Locomotive Software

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Locomotive Software was a small British software house that did most of its development for Amstrad's home and small business computers of the 1980s. It was founded by Richard Clayton and Chris Hall on 14 February 1983.

It wrote or contributed significantly to the ROMs of the Amstrad CPC 464, Amstrad CPC 664 and Amstrad CPC 6128 home computers, the Amstrad PCW wordprocessor and the later Amstrad-manufactured ZX Spectrum +2A, +2B and +3 machines, amongst others. Its Locomotive BASIC for the CPC range was a fast and highly featured implementation of BASIC for the time and later led to the development of Mallard BASIC for Amstrad's CP/M+ machines. Locomotive was also responsible for the ports of the CP/M operating system to Amstrad machines — initially 2.2 for the CPC 464 and CPC 664 and later CP/M 3.0 ("CP/M+") for the CPC 6128, PCW range and Spectrum +3.

A later Locomotive BASIC was BASIC2 for Digital Research's GEM graphical user interface, as supplied with the Amstrad PC1512 and PC1640 range of PC clones.

The company also developed the LocoScript word processor for the PCW, which was a complete bootable environment in its own right with no separate underlying operating system. The company later produced a PC version of this software, but it was not very successful, partly because it was a DOS application, just as the PC market was moving to Microsoft Windows, but also because the program compared poorly to incumbents like WordPerfect in the more competitive environment of PC word processors.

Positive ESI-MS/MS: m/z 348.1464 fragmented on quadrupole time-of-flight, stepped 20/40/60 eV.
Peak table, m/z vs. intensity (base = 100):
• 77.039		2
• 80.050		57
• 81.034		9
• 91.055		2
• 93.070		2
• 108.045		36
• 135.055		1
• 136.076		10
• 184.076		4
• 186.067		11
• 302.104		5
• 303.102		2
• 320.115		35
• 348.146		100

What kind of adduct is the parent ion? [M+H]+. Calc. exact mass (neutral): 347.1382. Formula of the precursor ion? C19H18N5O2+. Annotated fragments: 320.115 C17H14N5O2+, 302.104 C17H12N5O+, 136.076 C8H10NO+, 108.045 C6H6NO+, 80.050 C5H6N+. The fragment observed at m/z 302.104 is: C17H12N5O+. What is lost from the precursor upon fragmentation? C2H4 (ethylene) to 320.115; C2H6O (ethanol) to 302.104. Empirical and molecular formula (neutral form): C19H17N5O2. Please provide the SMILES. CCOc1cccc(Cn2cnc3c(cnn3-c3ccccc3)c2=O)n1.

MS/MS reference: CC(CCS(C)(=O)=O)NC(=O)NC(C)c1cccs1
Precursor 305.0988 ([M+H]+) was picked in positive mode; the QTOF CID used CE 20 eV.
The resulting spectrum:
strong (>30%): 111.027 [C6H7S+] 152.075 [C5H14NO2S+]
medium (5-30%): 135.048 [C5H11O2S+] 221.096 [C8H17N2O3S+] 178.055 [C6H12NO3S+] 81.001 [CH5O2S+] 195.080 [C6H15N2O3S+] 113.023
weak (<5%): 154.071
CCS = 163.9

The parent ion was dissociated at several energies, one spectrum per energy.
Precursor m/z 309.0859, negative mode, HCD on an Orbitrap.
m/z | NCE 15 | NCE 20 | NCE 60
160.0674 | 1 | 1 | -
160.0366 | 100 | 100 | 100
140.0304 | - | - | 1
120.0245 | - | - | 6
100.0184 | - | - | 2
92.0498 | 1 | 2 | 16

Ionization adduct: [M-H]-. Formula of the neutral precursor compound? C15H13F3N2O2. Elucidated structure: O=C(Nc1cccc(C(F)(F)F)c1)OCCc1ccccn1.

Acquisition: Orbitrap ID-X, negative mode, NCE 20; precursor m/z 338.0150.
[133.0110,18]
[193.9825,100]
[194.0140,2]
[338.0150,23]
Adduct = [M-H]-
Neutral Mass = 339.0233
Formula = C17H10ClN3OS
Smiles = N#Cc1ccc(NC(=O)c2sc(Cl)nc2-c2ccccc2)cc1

The same team later went on to develop the Turnpike Internet client for Windows, which was for many years distributed as the standard access software by pioneering dial-up Internet access provider Demon Internet. Demon Internet later acquired Locomotive Software.


  1. ^ a b Smith, Tony (12 February 2014). "You're NOT fired: The story of Amstrad's amazing CPC 464". The Register. Retrieved 18 August 2018.
  2. ^ "Order Form". Locomotive Software. 1990. Retrieved 18 August 2018.
  3. ^ a b Simon Rockman (9 September 2015). "'A word processor so simple my PA could use it': Joyce turns 30". The Register. Retrieved 8 November 2015.